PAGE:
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5 Times When You Should Review Your Will
Revising your Will or other estate documents might not be on the top of your "to do" list, but maybe it should. Here is a quick guide to 5 times when you should review your estate documents:
1. You have moved.
It may go without saying, but laws change from state to state. In a recent blog article, I discussed the importance of updating estate documents when you move. (New to Town)
2. Someone had a baby.
If someone in your family (yourself included) has had a baby, you definitely need to take a look at your estate documents. If a new grand-child has been born, you want to be sure your documents still describe exactly how you would like for your estate to be distributed. Tennessee law makes provisions for children who are born after their parents execute a Will (pretermitted children), however, there is a good chance that those provisions are not exactly in line with your wishes.
3. Someone dies.
Just as it is important to take a look at your documents when someone is born, it is important to take a look when someone passes away. Most documents have "contingent beneficiaries" of some kind, which makes provisions for what will happen if someone dies. Although, as soon as one of those beneficiaries passes away, there is no longer a contingent beneficiary and you probably need a new one.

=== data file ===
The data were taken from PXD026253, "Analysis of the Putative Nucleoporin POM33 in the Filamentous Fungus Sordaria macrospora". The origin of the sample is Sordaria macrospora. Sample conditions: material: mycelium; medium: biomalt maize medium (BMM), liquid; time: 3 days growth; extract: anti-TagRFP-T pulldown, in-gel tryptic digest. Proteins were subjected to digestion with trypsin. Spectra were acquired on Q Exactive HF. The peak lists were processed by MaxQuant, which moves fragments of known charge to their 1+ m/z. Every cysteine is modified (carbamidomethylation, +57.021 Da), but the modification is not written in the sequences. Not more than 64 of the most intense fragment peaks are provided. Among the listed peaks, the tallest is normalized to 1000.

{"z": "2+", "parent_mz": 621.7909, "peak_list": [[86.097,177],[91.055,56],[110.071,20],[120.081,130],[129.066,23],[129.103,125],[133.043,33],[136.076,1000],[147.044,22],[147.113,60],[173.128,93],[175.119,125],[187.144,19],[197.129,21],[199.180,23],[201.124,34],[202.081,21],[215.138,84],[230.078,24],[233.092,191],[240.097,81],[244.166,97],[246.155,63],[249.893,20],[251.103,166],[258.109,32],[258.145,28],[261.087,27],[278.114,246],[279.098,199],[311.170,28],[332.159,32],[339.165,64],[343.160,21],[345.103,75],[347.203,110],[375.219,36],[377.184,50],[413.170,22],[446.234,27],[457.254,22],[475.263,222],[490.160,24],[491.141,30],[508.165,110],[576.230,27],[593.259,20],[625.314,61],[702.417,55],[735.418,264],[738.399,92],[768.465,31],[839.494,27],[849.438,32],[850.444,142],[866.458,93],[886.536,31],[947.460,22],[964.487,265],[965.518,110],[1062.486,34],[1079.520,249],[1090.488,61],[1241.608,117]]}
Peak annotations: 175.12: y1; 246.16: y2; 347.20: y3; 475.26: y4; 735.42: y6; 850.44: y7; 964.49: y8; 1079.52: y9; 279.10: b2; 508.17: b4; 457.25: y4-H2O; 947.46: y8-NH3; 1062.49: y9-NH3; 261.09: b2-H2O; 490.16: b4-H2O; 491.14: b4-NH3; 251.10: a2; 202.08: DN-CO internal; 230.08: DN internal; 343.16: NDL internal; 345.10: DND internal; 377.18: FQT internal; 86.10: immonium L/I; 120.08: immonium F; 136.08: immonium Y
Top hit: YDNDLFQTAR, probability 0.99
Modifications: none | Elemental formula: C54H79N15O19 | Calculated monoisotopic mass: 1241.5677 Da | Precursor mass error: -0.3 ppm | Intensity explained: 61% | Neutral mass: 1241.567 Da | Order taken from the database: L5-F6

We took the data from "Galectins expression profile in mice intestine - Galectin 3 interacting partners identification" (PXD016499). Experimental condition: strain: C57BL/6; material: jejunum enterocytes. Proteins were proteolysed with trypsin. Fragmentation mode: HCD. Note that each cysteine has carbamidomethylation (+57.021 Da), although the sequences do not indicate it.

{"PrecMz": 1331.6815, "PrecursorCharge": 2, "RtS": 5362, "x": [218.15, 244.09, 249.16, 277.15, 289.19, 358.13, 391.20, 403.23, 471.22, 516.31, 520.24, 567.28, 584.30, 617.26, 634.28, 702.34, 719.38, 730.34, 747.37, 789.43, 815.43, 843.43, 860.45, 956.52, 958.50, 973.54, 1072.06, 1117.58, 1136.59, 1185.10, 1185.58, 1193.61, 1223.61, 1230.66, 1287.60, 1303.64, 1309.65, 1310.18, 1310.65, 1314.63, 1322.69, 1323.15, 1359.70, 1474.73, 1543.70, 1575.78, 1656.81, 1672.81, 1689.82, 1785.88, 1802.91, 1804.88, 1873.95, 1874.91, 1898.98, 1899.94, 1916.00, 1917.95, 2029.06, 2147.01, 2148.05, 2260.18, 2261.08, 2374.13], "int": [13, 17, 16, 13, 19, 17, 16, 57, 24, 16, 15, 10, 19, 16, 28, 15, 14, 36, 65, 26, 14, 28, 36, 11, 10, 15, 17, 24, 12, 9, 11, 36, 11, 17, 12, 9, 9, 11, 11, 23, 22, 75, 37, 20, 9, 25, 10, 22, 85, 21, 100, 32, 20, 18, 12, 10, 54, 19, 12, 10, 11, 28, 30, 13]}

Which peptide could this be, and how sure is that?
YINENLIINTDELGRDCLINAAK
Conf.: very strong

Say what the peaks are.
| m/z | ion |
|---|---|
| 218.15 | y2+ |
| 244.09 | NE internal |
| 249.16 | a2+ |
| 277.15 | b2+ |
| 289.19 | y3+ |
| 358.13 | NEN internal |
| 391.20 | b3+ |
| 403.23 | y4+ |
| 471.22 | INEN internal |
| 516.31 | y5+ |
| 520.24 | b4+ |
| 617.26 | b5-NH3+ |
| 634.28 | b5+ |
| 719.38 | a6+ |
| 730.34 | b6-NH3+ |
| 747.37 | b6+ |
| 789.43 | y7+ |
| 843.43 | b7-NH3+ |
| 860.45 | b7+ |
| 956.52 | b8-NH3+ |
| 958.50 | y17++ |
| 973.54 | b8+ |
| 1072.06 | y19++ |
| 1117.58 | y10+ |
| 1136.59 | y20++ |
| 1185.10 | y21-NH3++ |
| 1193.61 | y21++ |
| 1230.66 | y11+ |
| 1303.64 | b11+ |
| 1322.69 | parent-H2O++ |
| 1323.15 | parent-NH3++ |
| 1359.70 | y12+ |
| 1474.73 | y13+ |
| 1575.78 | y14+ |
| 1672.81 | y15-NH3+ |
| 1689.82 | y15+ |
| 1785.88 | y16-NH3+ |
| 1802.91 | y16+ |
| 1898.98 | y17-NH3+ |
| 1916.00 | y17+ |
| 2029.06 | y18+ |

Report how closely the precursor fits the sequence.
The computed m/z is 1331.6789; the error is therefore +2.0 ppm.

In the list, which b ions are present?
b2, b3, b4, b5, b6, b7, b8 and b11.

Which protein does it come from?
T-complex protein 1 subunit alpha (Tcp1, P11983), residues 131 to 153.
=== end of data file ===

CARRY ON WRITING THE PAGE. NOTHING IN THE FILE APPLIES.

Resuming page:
4. Someone gets married or divorced.
It is true that there are provisions in Tennessee law to prevent an ex-spouse from obtaining all assets when one ex-spouse passes away, but that law does not apply to all estate documents.For example, you may have a trust set-up in case any minor grand-children were to inherit.Who is named as Trustee?If your child gets divorced, will his or her ex-spouse still be involved in your estate plan?The same is true in marriage.You want to be sure that the right people are involved in your estate plan.
5. There is a change in assets.
Whether you gain assets or lose assets, your plan should reflect this change. This is especially true for specific bequests. If you leave your '75 Chevy to your friend Steve, but you did not own a '75 Chevy at the time of your death, Steve will not get anything.
This list is just the beginning. We can think of many circumstances after which you should review your estate documents, but here are 5 with which you can start.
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